Experts look deep into Historic World Objects

As the Reading Connections project draws to an official close, a number of consultancy visits have been run as part of its ‘World Cultures’ theme. The most recent of these was a seminar to assess the potential of the Historic World Objects collection for future community engagement, but we’ll hear more about that in a blog post to follow. A wide range of people have been involved in organising and attending these sessions, and towards the end of February one of the Reading Connections interns, Farah Qureshi, helped facilitate an object research visit. She’s written a post about her experiences of the day:

‘As part of the Reading Connections project, a selection of historic world objects collected and donated to Reading Museum between the late-nineteenth century and the mid-twentieth century have been highlighted for further study. Including clothing, weapons, musical instruments and tools, the objects represent historic international cultures and give us an insight into the cultural interests and travels of Reading residents.

As an intern involved in Reading Connections, I joined in helping while museum consultants visited the Reading Museums stores at the end of February to have a close look at these objects. Two of eight consultants who will contribute to the World Cultures theme of the project, Len Pole and Marina De Alarcón, were invited to Reading on the basis of their expertise. Len (freelance, formerly Royal Albert Memorial Museum & Art Gallery, Exeter) is predominantly a specialist in West-African material, and Marina (the Pitt Rivers Museum, Oxford) is mostly a specialist in South American material, although their knowledge seemed to know no limits!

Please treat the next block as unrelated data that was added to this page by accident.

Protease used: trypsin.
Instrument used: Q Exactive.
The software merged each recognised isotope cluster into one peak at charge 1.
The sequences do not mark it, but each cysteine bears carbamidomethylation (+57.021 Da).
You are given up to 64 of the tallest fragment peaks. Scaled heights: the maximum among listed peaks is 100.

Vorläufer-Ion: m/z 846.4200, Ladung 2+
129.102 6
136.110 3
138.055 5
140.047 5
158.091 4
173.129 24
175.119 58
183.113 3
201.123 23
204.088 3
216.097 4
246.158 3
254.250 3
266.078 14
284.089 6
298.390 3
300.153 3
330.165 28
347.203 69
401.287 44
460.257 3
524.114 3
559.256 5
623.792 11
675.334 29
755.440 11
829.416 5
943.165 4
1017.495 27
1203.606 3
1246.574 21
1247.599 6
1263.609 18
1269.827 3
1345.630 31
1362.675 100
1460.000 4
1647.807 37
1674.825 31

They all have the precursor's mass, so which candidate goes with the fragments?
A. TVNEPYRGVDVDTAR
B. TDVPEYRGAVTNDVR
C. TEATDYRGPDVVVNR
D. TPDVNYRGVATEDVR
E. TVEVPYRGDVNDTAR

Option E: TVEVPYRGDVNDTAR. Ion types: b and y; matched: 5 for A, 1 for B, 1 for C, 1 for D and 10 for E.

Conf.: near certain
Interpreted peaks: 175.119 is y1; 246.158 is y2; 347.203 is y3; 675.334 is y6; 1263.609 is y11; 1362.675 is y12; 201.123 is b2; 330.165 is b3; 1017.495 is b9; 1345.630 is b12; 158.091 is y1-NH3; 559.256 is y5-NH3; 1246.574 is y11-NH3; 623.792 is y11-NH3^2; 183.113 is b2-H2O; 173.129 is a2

After studying Anthropology for my University Masters, I appreciated the opportunity to spend two days working with Len and Marina, learning from Reading’s ethnographic collections. Both consultants have worked extensively with ethnographic collections across the world, and had an impressive wealth of information to share. While they analysed a range of objects, I found that my knowledge of world cultures was greatly enhanced observing the functionality of objects, which often shed light on cultural practices. I wrote down their observations, preparing notes to be attached to database records, and enjoyed being involved in their discussions exploring the purposes of the objects.’


This ‘executioner’s sword’ from the DRC seems to have been a hit with multiple consultants and project staff!

Historic World Objects: photography and beyond

Felicity McWilliams – Project Officer

This summer was very busy for the Historic World Objects team. By the middle of July we had pretty much put together the final shortlist of the six hundred objects from the Historic World Objects collection that will be featured on the new Reading Museum online catalogue. The next stage was to make sure there are good quality photographs of each of the objects to accompany their online catalogue records.

Photography in progress

Photography in progress at the Reading Museum store.

To this end, Greta, Ollie and I spent a significant portion of the sunny months of July and August inside Reading Museum’s remote store, an Aladdin’s cave of objects in a warehouse-style building on the outskirts of Reading. Buildings designed for objects rather than people don’t always make fantastic working environments, but the lack of natural daylight did mean we could control the light applied to the objects during photography very well! We had two days of training from the University’s photographer and used new photography equipment supplied as part of the project – a fancy DSLR camera, a pop-up illuminated background, and flash lights with soft-boxes and umbrellas. We hope that, once they’ve been tweaked during the editing process, the new photographs will really make a valuable addition to the online catalogue.

A recently photographed object from the Historic World Objects collection.

A recently photographed object from the Historic World Objects collection.